Classed as a ‘protease inhibitor’, it has been formulated to attack the “spine” of the SARS-CoV-2 virus and stop it replicating in our nose, throats and lungs.
At two anonymous Pfizer buildings, one in the U.S. and one in Belgium, a remarkable experiment is under way. Up to 60 volunteers, all clean-living adults aged between 18 and 60, are being given the first pill specifically designed to stop Covid-19.
If the trial is successful, it is just possible a home cure for Covid-19 will become available later this year. U.K. Prime Minister Boris Johnson, who announced the formation of an “Antivirals Taskforce” last week specifically to invest in such products, will no doubt be scanning his text messages for early updates.
The molecule being tested is a bespoke antiviral code-named PF-07321332. Classed as a “protease inhibitor”, it has been formulated to attack the “spine” of the SARS-CoV-2 virus and stop it replicating in our nose, throats and lungs.
It was protease inhibitors that turned the tide on the spread of HIV in the UK and around the world. Now researchers hope they may be on the brink of a similar pandemic-busting breakthrough.
“If they have moved to this stage they will be quietly optimistic,” said Penny Ward, a visiting professor in pharmaceutical medicine at King’s College London and a pioneer in the development of Tamiflu, an antiviral that combats seasonal and pandemic flu. “The question will be about how the drug is tolerated… They will be going like the clappers”.
The antiviral pill was developed from scratch during the current pandemic, Dafydd Owen, director of medicinal chemistry at Pfizer, told a private symposium of the Division of Medicinal Chemistry last month.
The first seven milligrams of the compound – no more than a raindrop — were made in late July 2020. By late October, they’d made 100 grams.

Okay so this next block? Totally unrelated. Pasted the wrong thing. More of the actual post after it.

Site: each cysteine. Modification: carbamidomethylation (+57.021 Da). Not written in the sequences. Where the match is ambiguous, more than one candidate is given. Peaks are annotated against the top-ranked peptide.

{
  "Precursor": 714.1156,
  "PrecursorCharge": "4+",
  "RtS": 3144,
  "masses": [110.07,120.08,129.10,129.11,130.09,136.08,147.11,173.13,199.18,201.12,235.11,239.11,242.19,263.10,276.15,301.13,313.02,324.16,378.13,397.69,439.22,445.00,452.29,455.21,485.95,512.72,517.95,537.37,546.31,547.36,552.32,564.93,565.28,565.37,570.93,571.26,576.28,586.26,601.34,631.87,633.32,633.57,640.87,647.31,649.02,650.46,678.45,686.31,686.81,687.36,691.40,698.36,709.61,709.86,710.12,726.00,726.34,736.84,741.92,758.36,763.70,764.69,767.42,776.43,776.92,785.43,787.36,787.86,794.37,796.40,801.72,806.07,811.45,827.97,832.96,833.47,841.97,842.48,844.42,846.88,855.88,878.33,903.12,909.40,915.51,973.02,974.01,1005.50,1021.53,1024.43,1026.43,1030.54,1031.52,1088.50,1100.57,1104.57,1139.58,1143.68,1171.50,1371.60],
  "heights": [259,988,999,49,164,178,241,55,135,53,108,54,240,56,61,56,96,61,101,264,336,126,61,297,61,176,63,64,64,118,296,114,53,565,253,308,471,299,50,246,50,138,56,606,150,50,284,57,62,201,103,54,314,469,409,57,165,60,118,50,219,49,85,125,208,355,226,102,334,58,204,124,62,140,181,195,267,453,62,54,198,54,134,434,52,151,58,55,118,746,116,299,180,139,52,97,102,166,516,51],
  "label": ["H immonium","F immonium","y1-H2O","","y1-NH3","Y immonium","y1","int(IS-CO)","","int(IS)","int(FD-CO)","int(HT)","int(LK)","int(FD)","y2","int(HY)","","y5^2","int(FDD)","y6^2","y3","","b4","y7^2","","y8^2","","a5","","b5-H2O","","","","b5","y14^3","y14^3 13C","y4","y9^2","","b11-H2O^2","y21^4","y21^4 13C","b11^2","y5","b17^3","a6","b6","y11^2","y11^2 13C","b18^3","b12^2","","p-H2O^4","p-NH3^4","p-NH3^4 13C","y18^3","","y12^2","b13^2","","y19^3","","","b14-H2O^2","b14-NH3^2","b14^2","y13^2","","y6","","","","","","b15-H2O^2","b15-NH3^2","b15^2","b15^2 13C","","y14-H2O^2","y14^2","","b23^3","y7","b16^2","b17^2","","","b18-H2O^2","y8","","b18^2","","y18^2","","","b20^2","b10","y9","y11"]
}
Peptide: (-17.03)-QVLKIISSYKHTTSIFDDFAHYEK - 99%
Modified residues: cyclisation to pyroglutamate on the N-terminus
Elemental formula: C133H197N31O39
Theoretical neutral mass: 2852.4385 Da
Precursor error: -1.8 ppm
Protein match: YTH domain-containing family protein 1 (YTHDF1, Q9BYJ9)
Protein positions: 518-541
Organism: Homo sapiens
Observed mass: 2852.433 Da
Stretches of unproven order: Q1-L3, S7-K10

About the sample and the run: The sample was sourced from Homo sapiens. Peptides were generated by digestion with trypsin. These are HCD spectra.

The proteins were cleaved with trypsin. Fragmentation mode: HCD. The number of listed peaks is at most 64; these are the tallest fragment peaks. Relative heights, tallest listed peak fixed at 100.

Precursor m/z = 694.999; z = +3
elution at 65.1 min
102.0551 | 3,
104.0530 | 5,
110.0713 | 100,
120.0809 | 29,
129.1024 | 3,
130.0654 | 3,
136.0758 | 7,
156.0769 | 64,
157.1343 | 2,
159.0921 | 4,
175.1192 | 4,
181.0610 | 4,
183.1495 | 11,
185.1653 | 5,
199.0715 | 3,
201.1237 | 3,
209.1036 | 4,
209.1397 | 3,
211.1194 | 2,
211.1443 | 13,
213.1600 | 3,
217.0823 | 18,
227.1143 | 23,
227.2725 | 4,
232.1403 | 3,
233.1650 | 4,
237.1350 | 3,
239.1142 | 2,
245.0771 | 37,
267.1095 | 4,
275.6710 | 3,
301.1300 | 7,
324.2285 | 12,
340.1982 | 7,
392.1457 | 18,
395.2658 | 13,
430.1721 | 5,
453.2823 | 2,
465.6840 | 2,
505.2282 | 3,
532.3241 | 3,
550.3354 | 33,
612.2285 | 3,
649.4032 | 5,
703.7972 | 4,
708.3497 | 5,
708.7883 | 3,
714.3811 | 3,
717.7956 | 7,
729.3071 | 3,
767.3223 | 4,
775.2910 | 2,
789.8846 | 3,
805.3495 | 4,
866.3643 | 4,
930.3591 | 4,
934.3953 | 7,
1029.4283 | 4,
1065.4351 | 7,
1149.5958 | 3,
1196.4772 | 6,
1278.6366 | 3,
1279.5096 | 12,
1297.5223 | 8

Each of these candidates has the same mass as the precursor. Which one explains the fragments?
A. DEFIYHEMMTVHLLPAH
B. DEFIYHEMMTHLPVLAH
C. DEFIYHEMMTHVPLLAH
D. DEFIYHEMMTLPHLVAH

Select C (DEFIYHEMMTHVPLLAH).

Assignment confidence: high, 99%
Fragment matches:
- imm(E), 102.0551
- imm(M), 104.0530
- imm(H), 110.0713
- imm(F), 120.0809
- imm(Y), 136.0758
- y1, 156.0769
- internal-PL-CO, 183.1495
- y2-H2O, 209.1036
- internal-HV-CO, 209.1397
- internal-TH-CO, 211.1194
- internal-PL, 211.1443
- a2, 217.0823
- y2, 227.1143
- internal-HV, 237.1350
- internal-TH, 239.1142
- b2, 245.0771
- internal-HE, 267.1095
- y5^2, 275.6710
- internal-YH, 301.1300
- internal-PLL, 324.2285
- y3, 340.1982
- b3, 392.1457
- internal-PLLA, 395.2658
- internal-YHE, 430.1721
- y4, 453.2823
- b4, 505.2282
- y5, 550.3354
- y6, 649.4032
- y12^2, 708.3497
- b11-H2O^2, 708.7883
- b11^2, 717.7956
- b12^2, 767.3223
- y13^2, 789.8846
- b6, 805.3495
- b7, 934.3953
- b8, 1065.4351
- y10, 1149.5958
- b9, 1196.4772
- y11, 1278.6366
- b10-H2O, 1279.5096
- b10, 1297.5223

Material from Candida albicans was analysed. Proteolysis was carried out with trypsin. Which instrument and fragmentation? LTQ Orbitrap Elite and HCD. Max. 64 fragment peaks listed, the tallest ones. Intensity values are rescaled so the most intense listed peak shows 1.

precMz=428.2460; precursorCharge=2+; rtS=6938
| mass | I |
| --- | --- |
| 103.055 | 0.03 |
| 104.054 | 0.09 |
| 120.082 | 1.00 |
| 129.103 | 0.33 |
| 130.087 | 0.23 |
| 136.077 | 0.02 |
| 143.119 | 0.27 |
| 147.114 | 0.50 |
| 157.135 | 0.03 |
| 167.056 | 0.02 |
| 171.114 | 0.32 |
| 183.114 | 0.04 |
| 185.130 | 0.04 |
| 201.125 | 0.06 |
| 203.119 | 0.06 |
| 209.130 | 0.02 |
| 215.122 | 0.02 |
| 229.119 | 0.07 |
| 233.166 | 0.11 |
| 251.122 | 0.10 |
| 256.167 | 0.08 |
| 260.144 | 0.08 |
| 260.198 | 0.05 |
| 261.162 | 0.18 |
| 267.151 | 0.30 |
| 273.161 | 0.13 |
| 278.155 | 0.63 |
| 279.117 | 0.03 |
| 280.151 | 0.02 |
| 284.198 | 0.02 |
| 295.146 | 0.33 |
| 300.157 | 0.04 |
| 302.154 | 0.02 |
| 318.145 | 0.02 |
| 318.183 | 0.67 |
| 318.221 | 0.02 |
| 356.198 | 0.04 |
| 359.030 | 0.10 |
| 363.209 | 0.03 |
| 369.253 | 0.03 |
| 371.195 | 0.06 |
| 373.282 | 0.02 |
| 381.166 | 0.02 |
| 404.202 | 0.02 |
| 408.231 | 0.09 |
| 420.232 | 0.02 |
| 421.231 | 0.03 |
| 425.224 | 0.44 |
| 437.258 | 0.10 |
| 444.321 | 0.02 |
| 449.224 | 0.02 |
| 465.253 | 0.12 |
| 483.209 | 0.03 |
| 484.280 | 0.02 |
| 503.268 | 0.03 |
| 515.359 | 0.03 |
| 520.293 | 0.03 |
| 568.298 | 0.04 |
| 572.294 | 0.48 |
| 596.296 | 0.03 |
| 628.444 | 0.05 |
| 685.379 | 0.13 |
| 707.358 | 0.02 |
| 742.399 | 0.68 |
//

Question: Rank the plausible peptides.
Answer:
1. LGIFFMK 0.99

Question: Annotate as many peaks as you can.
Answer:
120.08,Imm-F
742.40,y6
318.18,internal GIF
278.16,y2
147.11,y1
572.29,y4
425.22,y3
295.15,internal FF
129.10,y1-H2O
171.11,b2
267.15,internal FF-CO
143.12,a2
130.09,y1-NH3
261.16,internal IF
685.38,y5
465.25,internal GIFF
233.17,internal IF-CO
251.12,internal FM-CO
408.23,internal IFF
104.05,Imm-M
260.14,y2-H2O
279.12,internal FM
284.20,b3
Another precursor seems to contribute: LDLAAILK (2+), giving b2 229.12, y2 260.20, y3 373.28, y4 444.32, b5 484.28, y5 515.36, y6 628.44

Just two weeks later, they had more than a kilogram in the bag. It took 210 researchers to do it, said Owen.
If they have moved to this stage they will be quietly optimistic
Pfizer is keeping schtum about the detail of the lab tests it has completed but says it has demonstrated “potent in vitro antiviral activity against SARS-CoV-2”, as well as activity against other coronaviruses, raising the prospect of a cure for the common cold as well as future pandemic threats.
“We have designed PF-07321332 as a potential oral therapy that could be prescribed at the first sign of infection, without requiring that patients are hospitalised or in critical care”, said Mikael Dolsten, chief scientific officer and president of worldwide research, development and medical at Pfizer, in a statement released last month.
According to Ward, Pfizer’s scientists will have most likely established the drug’s “potent” action against SARS-CoV-2 by deploying it against infected human tissue cultures, including lung tissue, in a laboratory. “Once you know it works in vitro, it’s all about establishing its tolerance in animals and then humans,” she said.
The Sunday Telegraph has obtained copies of the documents given to participants who are now entering the first human trials.
“To date, the study drug has not been administered to humans,” say the documents which were formally approved on February 8 this year.
“The safety of the study drug has been studied in animals. In these animal studies, no significant risks or safety events of concern were identified, and the study drug did not cause side effects at any of the dose levels that will be used in clinical studies.”